The Chase For Influence Via Klout

What started out as one thing kind of turned into a little research project for myself, and now I’m ready to talk about it. It’s the chase for influence, and I used Klout to measure it because I wanted to get a better handle on just how it might work and not work. Here’s the tale.

On June 24th I put out a post called 21 Of The Top Black Social Media Influencers. I wrote that for a specific reason which I talked about on the post, so I’m not going to bring it up here.

I did some things with that post that I don’t usually do. With our friend Ileane’s help I first looked through Klout scores as my criteria for who to select. Once the post was out I made sure to try to find some, not all, of the people I’d mentioned in the post. Actually only a couple because I wanted to see if those people would find it for themselves. I went to Facebook and selected certain people and asked for their help in promoting the post. I didn’t do it on Twitter because I thought if some people didn’t see their name in the list they might not be as happy with it.

That post got a lot of response. Most of the people mentioned in the post stopped by to thank me. It got retweeted all over the place for many days. It got mentioned in a couple of radio programs; Ileane was influential in getting that done. And it even got mentioned in passing on a few other blogs.

And something strange happened. By using social media, my influence, through Klout, suddenly jumped. It actually went up 3 points in 4 or 5 days; pretty amazing since Klout only used to move once a week. So I thought I’d see what I could do to keep it going high.

I now have a smartphone and I have an app I use called Tweetcaster to keep me connected with Twitter; works great for me. Anyway, I knew that Twitter was the biggest factor in Klout rankings so I undertook a new role. I started talking to a lot of people on Twitter via their messages, and I started retweeting many links as well, almost always adding some kind of comment. I often went and left a message on the post as well, but Klout doesn’t count blogs right now.

I did that for a couple of weeks, and I found that not only did many people talk back to me at least once or twice but my Klout score jumped up a bit more. In the next two weeks it jumped 2 more points; I was on the verge of 70. When you hear that the average is around 19 (I wonder how they get that since most people in my stream seem to be coming in closer to 30) that’s pretty good.

But you know what? That can be fun but it can also be tiring. It’s definitely time consuming, and when you’re not making any money doing it and it’s pulling you away from work, you start to ease off some. That’s what I did; I still go in here and there but nothing like that two week period. And what’s happened? My Klout score has decreased two spots, and will probably fall some more.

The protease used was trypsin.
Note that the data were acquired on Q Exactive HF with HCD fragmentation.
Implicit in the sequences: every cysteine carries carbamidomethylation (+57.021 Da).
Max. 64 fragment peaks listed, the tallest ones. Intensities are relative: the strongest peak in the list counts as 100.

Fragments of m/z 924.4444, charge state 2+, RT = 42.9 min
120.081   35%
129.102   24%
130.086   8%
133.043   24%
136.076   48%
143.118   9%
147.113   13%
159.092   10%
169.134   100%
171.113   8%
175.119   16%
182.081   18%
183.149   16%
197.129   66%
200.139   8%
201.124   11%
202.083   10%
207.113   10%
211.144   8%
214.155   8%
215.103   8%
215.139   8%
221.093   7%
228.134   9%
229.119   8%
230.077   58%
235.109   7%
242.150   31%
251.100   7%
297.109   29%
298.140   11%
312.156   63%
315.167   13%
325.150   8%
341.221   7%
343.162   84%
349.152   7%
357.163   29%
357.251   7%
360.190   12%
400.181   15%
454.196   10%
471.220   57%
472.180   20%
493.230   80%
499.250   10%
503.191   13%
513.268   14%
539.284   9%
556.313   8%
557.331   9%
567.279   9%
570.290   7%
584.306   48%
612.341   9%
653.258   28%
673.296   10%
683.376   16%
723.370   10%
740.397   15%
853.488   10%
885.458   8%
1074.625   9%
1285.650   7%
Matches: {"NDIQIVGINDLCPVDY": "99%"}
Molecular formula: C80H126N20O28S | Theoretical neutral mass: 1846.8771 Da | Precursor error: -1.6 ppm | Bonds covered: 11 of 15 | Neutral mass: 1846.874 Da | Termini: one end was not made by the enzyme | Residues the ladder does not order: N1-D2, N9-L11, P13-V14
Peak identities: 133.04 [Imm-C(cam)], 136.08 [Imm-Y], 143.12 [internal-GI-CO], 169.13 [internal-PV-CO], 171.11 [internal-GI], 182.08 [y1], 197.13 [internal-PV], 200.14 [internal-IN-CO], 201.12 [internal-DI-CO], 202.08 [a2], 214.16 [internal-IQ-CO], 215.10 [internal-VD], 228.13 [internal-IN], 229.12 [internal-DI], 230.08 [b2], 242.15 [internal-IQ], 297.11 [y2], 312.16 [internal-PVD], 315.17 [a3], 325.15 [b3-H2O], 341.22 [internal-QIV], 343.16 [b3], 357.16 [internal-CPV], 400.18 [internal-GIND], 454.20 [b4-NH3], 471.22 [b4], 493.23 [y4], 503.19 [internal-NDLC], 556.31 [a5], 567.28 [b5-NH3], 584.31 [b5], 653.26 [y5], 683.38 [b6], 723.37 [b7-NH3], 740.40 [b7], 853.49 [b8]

The experiment proves one thing; Klout really loves it when you play the game. And playing the game can be tough; after all, most of us have other things to do. Since I refuse to do a lot of automation I know that to keep my score up I’d have to continue at a pace that’s unreasonable. Actually, I’ve noticed that automation hasn’t really helped Karen’s blog all that much as far as her Klout score,and she’s all over the place. This tells me that Klout can discern automation from real engagement.

Another experiment that’s yielded some answers that I probably already knew, but just had to test. Unless you’re making money with it all, this type of influence definitely isn’t the way to go; whew! I wonder if my influence would grow if I wore funny hats…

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38 comments on “The Chase For Influence Via Klout

  • Your funny hat wearing score just went up 5 points!!
    Seriously, thanks for doing this research and I’m glad your seeing that engagement has made a difference for you. It’s funny you mentioned monetization because I just talked to Justin from DragonBlogger the other day about this and he does well with Sponsored Tweets. Might be worth a look 🙂

    • Mitch Mitchell says:

      Ileane, I’d hate myself if I went the sponsored tweets route. Not how I’d want to make money on Twitter, if I actually wanted to make money on Twitter.

      • Mitch, I’m not sure I understand the reluctance, but what do you think about this. Why not advertise your services on Sponsored Tweets or MyLikes? Last time I checked the rates were very affordable and the audience is targeted. Do you invest in any other form of advertising? Just curious, since we’re on the topic.

      • Mitch Mitchell says:

        Ileane, I’m reluctant for the same reason I don’t like paid review posts on blogs. It just seems like that’s not what the medium was set up for, and thus I’ve decided not to participate until the Twitter folks themselves say “okay, we’re opening up advertising, so who wants to play along.” And right now, no, I don’t invest in any type of advertising.

  • Most of this post went right past my head (not over it, though) ‘cos as you know I don’t use facebook or twitter, though I do remember you mentioning Klout before. But it’s put me in mind of something…

    Some weeks back I was getting worried because my stats were getting low. I worried myself silly thinking that it was my comment policy (a different one from the one I have now), or the post I did on racism, or something else that might’ve upset people. Then I got into a mood to post a lot and – hey, suddenly the stats climbed and I realised, it had nothing to do with what I’d posted, it was how little I’d been posting before.

    Which is a bummer for me as I’m just about to take another break!

    Oh internet, internet, how fickle you are.

    • Mitch Mitchell says:

      Val, it seems to work the same way for blogs, strangely enough, but in a different way. Last November when I had a week of double posts because I wanted to highlight some of my products, traffic jumped while readership seemed to fall; at least my non-advertising products got fewer comments during that time. Then months later, when I was back to my “every day” schedule, traffic started to drop and I wasn’t sure why. Then I realized those extra posts, as little attention as they got, helped traffic overall. A direct correlation but not something I was about to continue either; way too much.